I don’t envy anyone in the U.S. Attorney’s office’s civil litigation division right now.  They’re not getting paid enough for this shit.


“Jon Corbett is a civil rights advocate known for filing the first lawsuit against the deployment of TSA nude body scanners, as well as defeating the body scanners live in ‘How to Get ANYTHING Through TSA Nude Body Scanners.’  Presently a law student, he continues to advocate for travel and privacy rights.  Twitter: @_JonCorbett, Web:https://professional-troublemaker.com/

Fighting for civil rights in court is expensive!  Want to contribute to the fight against government assholery? Donate via PayPal, Venmo, Chace QuickPay, Bitcoin, or check

DHS Wants Tourists To List Their Facebook Accounts to Enter Country

If you’re a non-U.S. citizen entering the U.S. with a passport issued by one of our friends in Europe, you can enter “without a visa” by completing an “Electronic System for Travel Authorization” form online and paying a fee (which, if you think about it, is really no different from getting a visa… it’s just you print a piece of paper instead of get a mark in your passport).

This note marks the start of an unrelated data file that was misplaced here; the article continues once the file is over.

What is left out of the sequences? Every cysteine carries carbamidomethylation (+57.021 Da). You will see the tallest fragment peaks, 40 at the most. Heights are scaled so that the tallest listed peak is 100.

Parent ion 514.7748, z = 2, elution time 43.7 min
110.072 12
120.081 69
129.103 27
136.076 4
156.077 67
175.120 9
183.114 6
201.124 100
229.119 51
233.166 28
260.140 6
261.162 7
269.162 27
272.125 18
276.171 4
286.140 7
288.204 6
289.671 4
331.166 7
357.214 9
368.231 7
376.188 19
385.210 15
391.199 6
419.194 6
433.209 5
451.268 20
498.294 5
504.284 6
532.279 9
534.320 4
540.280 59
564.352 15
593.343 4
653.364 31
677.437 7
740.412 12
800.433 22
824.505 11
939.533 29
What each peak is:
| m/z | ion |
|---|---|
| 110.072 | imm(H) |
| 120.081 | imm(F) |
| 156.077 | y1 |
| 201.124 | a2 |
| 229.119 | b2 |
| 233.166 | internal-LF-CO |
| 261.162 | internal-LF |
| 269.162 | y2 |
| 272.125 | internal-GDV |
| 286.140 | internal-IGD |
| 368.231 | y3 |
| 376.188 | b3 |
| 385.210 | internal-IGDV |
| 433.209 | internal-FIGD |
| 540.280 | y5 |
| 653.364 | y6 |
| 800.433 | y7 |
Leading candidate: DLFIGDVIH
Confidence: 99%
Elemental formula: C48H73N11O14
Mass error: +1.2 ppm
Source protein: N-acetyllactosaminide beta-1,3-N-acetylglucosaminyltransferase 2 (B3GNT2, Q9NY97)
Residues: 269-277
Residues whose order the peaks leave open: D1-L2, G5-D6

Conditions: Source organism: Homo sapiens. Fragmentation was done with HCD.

The questions on the application are mostly the typical stuff you’d expect we might ask those entering our country, but DHS now proposes to add one more:

“Please enter information associated with your online presence—Provider/Platform—Social media identifier.”

What’s wrong with that?  Well, I’ve explained in a letter opposing the proposed rule that there are many problems with this.  The first is that it’s not even clear what one would need to disclose, and sometimes disclosure may be a troubling basis for discrimination: